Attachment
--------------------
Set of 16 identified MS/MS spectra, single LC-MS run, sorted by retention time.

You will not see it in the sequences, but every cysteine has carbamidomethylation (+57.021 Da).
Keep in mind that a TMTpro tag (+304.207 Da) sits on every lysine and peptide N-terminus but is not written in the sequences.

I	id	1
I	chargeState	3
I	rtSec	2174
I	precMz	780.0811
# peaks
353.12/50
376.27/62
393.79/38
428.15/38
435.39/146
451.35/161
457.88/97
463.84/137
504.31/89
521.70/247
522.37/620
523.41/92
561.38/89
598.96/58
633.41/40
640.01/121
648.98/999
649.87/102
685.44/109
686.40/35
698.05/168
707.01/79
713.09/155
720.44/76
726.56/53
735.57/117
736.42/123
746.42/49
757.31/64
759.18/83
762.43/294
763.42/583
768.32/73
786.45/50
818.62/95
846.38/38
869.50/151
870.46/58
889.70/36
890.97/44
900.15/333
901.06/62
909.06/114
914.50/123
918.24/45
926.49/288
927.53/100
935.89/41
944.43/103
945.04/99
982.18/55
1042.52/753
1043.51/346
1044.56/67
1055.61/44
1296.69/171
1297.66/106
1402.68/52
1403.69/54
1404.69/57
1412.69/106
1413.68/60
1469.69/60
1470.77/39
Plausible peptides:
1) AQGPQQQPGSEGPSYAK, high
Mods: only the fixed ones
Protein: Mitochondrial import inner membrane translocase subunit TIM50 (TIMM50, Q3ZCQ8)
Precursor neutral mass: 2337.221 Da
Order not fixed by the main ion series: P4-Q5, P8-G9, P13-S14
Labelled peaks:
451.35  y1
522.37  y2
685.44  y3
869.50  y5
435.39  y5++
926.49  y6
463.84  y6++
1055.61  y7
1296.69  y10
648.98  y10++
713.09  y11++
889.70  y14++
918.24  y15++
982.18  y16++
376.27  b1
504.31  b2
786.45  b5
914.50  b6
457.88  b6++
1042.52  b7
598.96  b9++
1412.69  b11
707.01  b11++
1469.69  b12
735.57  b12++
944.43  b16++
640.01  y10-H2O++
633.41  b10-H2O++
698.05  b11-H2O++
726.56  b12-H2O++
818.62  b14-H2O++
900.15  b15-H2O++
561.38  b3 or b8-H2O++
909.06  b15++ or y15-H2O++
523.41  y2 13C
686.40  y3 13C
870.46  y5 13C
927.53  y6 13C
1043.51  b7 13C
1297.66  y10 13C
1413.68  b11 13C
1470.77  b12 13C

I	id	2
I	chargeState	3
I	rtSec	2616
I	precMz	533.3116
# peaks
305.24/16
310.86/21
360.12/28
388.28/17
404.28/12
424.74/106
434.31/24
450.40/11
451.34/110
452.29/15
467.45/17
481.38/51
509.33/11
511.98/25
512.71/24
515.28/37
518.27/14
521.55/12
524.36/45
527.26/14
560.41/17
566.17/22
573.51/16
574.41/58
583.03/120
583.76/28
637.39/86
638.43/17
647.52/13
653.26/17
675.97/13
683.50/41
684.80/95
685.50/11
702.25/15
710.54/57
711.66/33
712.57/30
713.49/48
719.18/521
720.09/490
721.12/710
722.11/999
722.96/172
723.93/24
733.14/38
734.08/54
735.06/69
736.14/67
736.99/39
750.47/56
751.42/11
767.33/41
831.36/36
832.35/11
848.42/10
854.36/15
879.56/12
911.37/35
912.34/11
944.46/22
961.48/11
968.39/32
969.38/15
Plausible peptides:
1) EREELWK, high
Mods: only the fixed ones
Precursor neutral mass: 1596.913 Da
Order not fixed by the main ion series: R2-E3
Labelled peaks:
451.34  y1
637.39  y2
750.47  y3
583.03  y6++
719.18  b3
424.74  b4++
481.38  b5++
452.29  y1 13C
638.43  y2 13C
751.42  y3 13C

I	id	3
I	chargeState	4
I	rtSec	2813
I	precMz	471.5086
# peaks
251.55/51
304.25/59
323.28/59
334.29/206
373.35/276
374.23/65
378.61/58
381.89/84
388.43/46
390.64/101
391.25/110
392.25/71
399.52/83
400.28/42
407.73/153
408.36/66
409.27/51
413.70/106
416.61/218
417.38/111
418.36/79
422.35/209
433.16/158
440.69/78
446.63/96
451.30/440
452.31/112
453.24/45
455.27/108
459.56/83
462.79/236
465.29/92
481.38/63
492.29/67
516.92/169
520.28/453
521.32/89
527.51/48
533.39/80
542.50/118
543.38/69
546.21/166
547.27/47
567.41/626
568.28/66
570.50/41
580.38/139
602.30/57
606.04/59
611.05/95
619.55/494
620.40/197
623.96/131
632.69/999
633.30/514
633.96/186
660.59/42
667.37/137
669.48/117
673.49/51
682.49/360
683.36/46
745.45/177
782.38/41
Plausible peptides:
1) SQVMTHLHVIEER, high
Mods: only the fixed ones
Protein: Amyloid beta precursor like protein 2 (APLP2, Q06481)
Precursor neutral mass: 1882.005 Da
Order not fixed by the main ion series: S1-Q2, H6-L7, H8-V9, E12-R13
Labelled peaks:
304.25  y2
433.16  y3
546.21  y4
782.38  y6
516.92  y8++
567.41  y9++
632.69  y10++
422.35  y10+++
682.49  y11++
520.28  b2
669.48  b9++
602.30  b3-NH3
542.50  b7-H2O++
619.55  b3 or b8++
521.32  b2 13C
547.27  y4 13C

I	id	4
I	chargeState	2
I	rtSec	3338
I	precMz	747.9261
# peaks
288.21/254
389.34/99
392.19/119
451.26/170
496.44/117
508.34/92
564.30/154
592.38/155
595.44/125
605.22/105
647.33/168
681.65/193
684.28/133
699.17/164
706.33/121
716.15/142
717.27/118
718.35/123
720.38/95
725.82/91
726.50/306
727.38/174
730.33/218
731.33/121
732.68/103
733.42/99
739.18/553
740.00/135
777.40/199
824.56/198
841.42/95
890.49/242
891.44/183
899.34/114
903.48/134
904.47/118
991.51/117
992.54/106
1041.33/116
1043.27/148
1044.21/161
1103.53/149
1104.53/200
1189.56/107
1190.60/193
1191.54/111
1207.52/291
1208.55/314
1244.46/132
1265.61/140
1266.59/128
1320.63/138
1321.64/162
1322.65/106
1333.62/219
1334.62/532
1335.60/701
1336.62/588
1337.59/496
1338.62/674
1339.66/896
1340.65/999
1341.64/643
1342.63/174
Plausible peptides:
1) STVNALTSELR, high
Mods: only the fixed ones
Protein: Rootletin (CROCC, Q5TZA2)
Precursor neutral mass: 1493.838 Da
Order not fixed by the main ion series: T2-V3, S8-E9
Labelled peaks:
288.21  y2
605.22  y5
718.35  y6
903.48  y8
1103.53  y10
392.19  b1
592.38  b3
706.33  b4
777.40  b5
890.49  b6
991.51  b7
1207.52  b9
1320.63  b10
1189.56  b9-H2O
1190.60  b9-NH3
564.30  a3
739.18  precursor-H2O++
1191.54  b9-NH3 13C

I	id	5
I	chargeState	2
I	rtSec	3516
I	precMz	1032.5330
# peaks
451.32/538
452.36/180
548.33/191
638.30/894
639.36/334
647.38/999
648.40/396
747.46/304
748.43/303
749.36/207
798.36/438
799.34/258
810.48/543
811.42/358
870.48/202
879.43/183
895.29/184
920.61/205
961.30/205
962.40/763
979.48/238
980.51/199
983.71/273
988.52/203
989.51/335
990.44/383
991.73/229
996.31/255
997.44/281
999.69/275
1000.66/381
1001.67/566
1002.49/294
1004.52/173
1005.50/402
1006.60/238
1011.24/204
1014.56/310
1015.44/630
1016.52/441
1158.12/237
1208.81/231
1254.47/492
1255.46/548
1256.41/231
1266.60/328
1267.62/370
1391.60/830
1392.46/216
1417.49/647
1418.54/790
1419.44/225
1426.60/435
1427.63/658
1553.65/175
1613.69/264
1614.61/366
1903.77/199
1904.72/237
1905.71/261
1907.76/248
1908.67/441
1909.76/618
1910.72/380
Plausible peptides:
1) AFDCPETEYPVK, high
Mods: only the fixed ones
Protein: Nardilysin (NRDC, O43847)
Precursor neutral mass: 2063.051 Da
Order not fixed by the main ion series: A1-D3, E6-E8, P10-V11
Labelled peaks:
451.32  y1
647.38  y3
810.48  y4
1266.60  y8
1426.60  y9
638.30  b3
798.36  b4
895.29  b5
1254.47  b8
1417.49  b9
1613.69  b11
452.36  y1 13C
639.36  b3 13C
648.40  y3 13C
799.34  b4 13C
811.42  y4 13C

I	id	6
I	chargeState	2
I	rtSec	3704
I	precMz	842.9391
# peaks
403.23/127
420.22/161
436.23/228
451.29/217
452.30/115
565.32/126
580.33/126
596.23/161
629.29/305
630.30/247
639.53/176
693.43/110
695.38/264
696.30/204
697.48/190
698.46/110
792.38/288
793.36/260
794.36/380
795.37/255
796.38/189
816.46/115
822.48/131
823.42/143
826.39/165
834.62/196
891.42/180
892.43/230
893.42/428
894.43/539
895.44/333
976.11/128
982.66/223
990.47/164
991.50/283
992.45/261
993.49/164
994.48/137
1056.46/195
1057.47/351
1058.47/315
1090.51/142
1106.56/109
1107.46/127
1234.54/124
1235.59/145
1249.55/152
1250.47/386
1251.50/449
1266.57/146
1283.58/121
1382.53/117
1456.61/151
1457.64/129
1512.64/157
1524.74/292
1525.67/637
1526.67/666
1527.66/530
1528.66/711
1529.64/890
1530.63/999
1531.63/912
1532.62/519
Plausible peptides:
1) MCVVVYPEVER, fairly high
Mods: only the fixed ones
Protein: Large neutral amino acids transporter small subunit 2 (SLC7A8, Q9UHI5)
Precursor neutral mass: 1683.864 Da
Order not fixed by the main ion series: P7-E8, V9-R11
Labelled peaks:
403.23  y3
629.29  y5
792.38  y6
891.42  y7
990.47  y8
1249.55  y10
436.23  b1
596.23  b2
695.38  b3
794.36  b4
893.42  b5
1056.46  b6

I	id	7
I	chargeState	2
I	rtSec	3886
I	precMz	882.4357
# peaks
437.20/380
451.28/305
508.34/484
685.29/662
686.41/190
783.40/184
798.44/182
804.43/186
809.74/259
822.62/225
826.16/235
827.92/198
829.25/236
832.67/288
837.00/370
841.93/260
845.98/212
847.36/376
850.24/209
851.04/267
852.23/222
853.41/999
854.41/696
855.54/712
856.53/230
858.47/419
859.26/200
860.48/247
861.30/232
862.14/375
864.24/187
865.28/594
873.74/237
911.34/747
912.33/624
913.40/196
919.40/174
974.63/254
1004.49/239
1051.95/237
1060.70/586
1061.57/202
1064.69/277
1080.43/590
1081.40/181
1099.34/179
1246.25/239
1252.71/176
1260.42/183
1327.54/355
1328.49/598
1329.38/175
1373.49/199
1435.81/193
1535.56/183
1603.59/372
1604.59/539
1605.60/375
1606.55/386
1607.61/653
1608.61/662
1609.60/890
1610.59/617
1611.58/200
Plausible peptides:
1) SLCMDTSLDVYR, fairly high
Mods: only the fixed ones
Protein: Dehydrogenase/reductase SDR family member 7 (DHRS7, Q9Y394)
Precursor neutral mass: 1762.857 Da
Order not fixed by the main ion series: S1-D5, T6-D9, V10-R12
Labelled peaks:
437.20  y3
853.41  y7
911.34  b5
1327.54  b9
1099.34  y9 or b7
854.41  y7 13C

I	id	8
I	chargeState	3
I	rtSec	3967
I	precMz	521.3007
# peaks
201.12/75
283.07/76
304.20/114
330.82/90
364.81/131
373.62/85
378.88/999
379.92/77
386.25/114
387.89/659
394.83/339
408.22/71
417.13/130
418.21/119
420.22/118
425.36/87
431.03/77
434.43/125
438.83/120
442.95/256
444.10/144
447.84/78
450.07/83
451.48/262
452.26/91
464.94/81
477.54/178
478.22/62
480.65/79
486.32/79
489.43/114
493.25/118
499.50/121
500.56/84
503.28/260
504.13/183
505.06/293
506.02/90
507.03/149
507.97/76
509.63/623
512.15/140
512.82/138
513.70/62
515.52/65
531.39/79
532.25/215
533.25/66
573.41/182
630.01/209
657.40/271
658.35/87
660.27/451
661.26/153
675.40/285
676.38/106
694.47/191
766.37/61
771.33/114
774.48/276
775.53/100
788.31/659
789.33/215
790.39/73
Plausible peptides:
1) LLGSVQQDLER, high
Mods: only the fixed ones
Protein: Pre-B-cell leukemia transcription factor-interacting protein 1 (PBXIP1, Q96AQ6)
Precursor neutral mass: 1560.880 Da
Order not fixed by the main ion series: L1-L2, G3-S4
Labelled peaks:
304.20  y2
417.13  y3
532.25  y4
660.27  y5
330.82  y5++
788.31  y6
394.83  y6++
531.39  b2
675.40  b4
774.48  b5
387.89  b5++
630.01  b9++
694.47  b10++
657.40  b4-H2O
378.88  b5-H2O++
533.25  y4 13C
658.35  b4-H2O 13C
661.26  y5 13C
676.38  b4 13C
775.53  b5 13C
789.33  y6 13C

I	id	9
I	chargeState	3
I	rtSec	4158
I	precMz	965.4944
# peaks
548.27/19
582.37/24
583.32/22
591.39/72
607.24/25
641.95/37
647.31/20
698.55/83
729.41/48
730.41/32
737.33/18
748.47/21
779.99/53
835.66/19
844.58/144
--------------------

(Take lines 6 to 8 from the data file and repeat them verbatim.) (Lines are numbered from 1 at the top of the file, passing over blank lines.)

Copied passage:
I	rtSec	2174
I	precMz	780.0811
# peaks